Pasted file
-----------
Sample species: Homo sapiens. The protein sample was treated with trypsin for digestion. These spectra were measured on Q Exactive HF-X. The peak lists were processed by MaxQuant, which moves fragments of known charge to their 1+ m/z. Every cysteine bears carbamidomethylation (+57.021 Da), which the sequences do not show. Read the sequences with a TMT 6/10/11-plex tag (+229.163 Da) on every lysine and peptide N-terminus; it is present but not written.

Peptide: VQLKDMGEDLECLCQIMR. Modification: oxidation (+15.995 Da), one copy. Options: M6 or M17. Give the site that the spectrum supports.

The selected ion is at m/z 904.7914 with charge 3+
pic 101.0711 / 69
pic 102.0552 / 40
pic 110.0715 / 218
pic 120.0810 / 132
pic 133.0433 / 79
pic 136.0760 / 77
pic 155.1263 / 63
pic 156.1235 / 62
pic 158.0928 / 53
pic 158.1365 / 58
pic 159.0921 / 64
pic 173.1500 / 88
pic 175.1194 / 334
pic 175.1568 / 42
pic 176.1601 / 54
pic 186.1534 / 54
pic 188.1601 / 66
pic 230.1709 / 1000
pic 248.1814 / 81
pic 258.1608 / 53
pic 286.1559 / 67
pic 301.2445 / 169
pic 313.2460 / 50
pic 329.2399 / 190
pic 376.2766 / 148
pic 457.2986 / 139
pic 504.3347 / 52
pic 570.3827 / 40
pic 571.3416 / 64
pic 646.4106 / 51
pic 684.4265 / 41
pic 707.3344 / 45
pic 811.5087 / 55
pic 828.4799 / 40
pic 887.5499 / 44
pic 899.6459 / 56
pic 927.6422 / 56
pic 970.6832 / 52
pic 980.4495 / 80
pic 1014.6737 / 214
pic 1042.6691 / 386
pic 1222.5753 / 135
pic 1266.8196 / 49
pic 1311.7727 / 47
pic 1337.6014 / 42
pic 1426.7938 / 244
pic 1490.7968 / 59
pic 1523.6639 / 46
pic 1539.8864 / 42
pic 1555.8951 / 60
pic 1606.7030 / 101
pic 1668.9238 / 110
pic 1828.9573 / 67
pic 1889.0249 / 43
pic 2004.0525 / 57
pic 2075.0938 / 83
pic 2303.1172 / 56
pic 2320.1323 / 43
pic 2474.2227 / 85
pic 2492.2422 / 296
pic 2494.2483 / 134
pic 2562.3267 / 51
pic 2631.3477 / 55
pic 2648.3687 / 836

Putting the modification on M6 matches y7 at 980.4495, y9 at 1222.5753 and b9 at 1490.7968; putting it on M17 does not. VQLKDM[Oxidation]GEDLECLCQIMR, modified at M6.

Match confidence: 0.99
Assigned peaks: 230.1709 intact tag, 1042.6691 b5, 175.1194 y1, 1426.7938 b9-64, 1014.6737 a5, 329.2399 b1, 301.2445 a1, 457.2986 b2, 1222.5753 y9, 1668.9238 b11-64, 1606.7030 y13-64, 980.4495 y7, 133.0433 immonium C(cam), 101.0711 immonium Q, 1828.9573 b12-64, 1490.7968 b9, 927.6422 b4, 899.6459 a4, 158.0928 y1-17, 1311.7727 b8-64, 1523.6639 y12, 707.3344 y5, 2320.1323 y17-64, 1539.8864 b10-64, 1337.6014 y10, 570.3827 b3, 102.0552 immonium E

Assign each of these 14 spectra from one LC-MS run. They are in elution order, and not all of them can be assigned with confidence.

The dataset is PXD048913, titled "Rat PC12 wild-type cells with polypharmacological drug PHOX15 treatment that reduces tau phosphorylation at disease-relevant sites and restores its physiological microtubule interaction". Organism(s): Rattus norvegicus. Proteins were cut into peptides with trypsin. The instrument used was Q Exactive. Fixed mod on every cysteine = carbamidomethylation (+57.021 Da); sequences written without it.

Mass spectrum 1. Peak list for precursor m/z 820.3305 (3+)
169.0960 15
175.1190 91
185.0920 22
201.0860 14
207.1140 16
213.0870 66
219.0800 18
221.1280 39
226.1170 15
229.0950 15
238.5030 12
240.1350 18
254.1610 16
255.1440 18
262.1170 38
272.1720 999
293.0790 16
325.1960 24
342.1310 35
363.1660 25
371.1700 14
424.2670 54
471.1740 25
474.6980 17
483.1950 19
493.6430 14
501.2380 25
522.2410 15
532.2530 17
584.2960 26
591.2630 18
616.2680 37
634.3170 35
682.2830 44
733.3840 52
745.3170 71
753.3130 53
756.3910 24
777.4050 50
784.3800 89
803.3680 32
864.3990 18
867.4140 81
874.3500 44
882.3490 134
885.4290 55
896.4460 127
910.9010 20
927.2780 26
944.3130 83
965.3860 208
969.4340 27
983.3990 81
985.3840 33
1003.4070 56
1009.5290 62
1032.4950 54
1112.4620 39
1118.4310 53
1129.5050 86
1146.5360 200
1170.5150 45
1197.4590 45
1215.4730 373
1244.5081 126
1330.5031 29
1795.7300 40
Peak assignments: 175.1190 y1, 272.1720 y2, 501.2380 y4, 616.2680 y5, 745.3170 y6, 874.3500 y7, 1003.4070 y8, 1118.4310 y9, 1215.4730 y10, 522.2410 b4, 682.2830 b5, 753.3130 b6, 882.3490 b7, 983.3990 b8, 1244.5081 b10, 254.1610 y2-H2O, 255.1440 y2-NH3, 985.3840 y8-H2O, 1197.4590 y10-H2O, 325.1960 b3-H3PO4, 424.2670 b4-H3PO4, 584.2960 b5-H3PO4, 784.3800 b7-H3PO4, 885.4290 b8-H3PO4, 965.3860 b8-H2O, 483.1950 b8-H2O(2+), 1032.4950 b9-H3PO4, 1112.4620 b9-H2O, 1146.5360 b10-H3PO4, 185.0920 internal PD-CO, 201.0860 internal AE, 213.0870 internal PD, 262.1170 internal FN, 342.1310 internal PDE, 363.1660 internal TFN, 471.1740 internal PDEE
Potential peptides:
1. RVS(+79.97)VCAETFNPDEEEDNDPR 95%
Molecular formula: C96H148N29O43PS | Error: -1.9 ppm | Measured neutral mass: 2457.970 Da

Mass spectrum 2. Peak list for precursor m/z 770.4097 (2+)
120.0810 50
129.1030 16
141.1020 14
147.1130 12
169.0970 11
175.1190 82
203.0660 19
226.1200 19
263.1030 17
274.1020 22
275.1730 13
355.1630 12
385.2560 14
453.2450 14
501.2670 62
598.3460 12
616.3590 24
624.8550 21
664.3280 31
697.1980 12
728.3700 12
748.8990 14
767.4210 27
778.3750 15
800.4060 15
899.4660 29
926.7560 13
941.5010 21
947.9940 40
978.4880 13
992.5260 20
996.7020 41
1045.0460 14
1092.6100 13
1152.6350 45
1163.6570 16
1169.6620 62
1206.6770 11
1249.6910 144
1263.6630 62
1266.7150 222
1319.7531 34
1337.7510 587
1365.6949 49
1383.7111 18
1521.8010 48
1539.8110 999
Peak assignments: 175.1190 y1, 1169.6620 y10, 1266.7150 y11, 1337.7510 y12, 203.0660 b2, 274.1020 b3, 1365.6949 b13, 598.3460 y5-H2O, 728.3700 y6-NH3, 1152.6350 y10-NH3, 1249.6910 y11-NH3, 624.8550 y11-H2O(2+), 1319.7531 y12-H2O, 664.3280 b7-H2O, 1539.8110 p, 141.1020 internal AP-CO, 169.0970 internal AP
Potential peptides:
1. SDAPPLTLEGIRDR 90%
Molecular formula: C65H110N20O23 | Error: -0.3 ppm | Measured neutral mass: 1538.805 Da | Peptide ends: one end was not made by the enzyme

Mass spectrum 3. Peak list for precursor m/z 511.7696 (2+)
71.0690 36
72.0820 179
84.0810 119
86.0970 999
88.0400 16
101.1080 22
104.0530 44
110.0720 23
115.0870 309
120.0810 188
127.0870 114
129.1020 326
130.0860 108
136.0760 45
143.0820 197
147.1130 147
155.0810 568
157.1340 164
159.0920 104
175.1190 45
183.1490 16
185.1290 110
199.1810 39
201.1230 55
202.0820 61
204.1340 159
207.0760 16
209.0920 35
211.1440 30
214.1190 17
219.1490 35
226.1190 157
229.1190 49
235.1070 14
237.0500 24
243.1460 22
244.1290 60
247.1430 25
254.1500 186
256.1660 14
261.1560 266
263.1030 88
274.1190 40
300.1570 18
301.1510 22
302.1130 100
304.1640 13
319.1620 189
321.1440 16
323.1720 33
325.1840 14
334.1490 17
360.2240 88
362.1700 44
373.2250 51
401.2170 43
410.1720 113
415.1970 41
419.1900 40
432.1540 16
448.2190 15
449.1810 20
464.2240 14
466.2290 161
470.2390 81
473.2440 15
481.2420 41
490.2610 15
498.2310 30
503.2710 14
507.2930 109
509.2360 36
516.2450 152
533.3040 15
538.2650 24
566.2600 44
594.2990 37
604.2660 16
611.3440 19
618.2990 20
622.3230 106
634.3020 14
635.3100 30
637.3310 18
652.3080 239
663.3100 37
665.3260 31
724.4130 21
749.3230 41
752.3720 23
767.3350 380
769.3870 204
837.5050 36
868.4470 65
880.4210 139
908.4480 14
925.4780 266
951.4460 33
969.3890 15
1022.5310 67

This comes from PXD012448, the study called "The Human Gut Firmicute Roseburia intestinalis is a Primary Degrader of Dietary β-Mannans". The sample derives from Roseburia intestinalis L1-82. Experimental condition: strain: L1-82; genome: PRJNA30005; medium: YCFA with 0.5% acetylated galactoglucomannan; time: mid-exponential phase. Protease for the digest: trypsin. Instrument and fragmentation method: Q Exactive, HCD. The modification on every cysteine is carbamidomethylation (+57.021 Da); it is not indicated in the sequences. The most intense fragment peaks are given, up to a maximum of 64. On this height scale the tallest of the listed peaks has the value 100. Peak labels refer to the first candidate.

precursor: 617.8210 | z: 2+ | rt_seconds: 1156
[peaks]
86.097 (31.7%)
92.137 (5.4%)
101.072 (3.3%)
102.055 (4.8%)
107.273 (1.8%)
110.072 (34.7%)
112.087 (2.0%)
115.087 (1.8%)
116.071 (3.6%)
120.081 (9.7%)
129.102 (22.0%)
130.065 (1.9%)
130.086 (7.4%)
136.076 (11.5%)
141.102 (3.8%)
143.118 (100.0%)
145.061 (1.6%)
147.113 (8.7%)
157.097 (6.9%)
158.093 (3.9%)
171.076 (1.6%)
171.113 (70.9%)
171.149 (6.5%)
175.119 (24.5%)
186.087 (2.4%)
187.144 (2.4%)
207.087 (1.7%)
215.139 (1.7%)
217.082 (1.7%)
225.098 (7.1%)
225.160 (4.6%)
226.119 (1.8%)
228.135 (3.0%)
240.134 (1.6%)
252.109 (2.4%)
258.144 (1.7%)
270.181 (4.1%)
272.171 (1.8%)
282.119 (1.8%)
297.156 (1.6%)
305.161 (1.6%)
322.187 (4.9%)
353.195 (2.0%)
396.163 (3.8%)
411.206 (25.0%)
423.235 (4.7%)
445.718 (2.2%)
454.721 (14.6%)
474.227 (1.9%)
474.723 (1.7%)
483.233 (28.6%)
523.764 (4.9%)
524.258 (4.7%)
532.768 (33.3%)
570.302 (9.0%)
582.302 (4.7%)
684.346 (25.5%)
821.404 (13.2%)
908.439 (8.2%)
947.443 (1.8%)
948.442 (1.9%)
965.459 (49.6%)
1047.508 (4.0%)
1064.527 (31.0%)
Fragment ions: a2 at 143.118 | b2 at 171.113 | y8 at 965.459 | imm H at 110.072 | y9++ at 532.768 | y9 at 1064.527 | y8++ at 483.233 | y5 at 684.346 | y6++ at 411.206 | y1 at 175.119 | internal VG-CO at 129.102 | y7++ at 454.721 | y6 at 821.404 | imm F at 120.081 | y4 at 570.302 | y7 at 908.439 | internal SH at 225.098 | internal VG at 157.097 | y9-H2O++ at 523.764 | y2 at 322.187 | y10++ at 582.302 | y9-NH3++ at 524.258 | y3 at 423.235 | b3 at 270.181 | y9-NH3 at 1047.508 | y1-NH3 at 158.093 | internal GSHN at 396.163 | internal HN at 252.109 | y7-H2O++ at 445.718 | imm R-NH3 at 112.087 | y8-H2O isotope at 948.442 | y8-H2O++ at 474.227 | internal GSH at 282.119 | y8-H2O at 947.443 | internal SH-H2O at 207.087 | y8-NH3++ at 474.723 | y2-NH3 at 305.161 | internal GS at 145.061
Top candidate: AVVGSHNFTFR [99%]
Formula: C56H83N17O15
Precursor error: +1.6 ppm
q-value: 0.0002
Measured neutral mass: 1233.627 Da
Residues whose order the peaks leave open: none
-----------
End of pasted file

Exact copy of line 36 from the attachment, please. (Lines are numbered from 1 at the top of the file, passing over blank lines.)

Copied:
pic 811.5087 / 55